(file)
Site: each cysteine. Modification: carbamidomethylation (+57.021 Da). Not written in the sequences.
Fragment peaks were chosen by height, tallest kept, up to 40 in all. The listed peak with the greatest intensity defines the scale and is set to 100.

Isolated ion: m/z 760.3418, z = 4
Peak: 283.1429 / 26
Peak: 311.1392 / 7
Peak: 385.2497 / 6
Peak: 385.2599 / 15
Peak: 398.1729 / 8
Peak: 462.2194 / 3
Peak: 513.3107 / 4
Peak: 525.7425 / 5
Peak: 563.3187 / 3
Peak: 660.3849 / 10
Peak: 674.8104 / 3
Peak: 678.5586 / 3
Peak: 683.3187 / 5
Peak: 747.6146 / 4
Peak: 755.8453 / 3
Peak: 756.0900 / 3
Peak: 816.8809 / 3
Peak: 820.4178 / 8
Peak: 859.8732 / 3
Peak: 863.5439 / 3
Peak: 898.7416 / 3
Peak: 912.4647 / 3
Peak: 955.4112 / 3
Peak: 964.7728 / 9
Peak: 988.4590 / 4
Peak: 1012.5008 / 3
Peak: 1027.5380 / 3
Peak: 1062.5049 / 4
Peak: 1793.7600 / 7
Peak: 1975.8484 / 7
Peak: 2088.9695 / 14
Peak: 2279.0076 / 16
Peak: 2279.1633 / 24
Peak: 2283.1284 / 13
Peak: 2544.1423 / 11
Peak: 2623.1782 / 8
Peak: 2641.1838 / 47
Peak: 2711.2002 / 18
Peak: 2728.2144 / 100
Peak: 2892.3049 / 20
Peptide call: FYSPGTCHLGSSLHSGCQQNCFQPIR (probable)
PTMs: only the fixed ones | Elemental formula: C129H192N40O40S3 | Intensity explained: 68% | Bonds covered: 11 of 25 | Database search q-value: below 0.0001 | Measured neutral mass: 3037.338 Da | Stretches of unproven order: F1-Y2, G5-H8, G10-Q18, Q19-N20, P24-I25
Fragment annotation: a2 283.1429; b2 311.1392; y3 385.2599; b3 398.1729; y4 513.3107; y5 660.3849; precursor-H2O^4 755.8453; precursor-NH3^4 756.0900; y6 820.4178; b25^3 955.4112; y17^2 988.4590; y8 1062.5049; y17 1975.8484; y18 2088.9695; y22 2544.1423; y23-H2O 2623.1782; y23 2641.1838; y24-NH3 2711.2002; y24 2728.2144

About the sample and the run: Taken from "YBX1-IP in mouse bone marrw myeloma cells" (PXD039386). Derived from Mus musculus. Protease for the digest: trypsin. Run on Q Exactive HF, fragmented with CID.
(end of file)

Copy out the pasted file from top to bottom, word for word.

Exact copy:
Site: each cysteine. Modification: carbamidomethylation (+57.021 Da). Not written in the sequences.
Fragment peaks were chosen by height, tallest kept, up to 40 in all. The listed peak with the greatest intensity defines the scale and is set to 100.

Isolated ion: m/z 760.3418, z = 4
Peak: 283.1429 / 26
Peak: 311.1392 / 7
Peak: 385.2497 / 6
Peak: 385.2599 / 15
Peak: 398.1729 / 8
Peak: 462.2194 / 3
Peak: 513.3107 / 4
Peak: 525.7425 / 5
Peak: 563.3187 / 3
Peak: 660.3849 / 10
Peak: 674.8104 / 3
Peak: 678.5586 / 3
Peak: 683.3187 / 5
Peak: 747.6146 / 4
Peak: 755.8453 / 3
Peak: 756.0900 / 3
Peak: 816.8809 / 3
Peak: 820.4178 / 8
Peak: 859.8732 / 3
Peak: 863.5439 / 3
Peak: 898.7416 / 3
Peak: 912.4647 / 3
Peak: 955.4112 / 3
Peak: 964.7728 / 9
Peak: 988.4590 / 4
Peak: 1012.5008 / 3
Peak: 1027.5380 / 3
Peak: 1062.5049 / 4
Peak: 1793.7600 / 7
Peak: 1975.8484 / 7
Peak: 2088.9695 / 14
Peak: 2279.0076 / 16
Peak: 2279.1633 / 24
Peak: 2283.1284 / 13
Peak: 2544.1423 / 11
Peak: 2623.1782 / 8
Peak: 2641.1838 / 47
Peak: 2711.2002 / 18
Peak: 2728.2144 / 100
Peak: 2892.3049 / 20
Peptide call: FYSPGTCHLGSSLHSGCQQNCFQPIR (probable)
PTMs: only the fixed ones | Elemental formula: C129H192N40O40S3 | Intensity explained: 68% | Bonds covered: 11 of 25 | Database search q-value: below 0.0001 | Measured neutral mass: 3037.338 Da | Stretches of unproven order: F1-Y2, G5-H8, G10-Q18, Q19-N20, P24-I25
Fragment annotation: a2 283.1429; b2 311.1392; y3 385.2599; b3 398.1729; y4 513.3107; y5 660.3849; precursor-H2O^4 755.8453; precursor-NH3^4 756.0900; y6 820.4178; b25^3 955.4112; y17^2 988.4590; y8 1062.5049; y17 1975.8484; y18 2088.9695; y22 2544.1423; y23-H2O 2623.1782; y23 2641.1838; y24-NH3 2711.2002; y24 2728.2144

About the sample and the run: Taken from "YBX1-IP in mouse bone marrw myeloma cells" (PXD039386). Derived from Mus musculus. Protease for the digest: trypsin. Run on Q Exactive HF, fragmented with CID.